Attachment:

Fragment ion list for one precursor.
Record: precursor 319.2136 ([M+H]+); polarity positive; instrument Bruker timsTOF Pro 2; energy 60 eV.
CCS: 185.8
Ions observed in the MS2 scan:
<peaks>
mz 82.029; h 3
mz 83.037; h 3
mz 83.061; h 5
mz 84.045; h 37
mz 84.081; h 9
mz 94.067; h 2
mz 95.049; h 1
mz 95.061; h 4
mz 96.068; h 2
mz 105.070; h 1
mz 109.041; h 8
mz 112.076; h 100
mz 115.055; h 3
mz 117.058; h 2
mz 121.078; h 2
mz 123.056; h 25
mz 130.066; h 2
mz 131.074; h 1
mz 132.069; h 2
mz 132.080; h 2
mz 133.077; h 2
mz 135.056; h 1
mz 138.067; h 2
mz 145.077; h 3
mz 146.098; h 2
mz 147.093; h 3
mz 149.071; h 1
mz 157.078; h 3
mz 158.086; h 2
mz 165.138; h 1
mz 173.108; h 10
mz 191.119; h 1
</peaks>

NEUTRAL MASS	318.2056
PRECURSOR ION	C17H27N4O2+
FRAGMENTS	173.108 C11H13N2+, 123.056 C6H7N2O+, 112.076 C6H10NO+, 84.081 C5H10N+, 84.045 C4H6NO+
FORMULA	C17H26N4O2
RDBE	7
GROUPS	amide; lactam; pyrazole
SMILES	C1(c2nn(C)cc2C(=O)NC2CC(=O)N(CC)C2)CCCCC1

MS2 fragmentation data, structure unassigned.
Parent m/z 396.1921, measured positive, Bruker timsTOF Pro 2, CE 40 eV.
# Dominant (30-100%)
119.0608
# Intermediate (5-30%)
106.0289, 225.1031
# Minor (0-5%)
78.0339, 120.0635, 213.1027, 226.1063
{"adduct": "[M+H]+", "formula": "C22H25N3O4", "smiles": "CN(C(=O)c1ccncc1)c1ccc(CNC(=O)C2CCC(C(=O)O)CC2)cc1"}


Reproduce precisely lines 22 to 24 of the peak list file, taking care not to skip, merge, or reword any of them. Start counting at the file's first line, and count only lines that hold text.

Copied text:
mz 130.066; h 2
mz 131.074; h 1
mz 132.069; h 2